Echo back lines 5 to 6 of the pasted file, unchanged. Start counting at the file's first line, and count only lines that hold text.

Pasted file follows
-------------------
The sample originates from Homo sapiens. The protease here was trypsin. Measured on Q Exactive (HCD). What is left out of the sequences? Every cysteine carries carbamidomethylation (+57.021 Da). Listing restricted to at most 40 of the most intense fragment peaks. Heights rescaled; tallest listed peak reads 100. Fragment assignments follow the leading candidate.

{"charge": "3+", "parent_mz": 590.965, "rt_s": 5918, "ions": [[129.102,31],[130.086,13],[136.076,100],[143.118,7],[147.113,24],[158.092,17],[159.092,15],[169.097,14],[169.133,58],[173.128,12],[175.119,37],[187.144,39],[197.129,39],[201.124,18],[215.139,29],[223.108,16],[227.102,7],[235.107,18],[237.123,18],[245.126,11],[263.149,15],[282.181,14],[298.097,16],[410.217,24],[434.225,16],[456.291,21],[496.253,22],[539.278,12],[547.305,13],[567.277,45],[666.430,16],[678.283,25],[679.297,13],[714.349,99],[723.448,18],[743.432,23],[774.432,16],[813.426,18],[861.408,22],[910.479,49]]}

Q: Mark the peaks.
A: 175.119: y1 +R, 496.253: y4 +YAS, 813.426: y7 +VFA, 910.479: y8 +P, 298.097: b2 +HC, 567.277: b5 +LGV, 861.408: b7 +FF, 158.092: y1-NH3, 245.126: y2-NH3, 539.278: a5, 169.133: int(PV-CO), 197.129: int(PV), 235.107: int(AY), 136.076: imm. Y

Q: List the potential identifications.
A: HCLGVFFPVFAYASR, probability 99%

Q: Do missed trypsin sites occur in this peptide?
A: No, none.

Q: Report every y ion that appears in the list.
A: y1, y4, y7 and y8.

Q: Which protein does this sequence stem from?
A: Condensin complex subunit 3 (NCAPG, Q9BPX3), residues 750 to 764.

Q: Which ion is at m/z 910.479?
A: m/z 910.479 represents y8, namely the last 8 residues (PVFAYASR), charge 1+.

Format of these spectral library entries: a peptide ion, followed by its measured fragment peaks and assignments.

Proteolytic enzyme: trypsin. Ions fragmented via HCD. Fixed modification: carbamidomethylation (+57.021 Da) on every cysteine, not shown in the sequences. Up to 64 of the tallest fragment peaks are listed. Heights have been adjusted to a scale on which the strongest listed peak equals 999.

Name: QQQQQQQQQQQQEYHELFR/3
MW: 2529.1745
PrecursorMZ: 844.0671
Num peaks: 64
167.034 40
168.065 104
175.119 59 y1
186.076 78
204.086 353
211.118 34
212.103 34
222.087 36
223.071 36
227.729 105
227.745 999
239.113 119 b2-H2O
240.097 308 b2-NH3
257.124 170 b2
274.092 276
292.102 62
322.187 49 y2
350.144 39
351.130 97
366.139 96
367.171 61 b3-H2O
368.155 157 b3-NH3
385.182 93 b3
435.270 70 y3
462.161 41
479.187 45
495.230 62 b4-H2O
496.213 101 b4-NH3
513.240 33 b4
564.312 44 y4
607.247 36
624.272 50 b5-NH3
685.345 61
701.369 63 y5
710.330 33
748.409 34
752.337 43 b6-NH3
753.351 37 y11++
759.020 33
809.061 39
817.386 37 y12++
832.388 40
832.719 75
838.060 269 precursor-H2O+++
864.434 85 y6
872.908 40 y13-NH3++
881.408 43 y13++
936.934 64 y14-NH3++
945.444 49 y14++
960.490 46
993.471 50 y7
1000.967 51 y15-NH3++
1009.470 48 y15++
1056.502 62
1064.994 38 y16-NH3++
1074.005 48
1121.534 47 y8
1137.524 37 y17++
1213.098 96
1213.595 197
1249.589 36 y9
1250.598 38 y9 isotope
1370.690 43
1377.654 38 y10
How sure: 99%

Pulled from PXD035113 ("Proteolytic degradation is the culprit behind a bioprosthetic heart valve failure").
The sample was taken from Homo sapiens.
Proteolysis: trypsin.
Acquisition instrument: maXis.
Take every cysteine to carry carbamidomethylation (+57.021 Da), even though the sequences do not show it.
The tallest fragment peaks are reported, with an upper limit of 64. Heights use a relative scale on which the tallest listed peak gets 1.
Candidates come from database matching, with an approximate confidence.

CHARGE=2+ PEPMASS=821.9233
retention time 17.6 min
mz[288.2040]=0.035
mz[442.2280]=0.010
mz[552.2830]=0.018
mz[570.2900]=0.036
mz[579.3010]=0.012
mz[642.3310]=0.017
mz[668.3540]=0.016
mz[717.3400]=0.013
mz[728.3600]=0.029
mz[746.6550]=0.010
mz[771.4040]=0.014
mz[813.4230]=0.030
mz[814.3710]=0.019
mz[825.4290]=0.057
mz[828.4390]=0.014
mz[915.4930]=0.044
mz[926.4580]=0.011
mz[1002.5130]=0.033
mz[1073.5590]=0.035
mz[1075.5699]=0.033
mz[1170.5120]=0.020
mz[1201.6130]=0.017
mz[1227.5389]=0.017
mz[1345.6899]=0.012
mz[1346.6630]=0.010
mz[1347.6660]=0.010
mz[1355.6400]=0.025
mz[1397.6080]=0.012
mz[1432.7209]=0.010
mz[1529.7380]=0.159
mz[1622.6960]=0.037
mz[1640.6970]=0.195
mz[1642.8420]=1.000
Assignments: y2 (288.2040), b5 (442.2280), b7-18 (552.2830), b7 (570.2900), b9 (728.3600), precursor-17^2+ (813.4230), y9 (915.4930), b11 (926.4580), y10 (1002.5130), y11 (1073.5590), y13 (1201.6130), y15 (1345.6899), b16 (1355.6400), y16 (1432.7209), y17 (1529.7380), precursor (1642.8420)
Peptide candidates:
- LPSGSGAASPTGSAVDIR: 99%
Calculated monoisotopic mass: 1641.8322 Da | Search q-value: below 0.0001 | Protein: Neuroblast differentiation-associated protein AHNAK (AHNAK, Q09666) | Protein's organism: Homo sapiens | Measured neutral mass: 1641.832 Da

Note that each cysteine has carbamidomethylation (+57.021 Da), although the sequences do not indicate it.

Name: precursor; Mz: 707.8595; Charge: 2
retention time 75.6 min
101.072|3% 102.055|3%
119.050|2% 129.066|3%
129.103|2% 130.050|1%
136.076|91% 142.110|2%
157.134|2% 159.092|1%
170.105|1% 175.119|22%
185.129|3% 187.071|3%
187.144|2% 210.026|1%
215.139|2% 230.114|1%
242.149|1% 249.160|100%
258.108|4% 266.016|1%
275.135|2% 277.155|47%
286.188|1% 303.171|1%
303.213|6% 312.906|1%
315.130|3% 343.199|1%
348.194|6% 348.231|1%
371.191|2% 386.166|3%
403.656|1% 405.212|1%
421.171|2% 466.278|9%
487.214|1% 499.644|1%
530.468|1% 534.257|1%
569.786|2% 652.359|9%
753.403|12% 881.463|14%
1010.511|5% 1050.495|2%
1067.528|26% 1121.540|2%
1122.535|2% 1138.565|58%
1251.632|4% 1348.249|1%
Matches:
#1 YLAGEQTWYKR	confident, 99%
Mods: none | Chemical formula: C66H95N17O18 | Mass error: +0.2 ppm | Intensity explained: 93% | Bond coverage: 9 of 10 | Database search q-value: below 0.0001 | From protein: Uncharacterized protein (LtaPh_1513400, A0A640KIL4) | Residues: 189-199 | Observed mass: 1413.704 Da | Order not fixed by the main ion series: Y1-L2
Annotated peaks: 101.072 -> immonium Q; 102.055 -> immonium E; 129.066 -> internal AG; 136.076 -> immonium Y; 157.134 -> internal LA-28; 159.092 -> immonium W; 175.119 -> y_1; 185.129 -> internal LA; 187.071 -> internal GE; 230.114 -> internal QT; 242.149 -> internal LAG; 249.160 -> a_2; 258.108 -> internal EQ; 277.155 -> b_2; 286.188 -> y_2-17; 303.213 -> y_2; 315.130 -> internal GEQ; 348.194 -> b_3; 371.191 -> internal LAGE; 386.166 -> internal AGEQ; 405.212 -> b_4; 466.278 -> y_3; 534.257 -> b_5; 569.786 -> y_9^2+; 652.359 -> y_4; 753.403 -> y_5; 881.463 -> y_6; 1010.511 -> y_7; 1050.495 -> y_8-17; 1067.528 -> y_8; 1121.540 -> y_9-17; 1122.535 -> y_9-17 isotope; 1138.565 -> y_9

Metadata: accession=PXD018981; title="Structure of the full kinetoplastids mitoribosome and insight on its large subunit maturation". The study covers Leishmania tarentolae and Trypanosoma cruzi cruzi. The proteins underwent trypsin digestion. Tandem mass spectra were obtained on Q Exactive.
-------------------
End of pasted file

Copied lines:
Q: List the potential identifications.
A: HCLGVFFPVFAYASR, probability 99%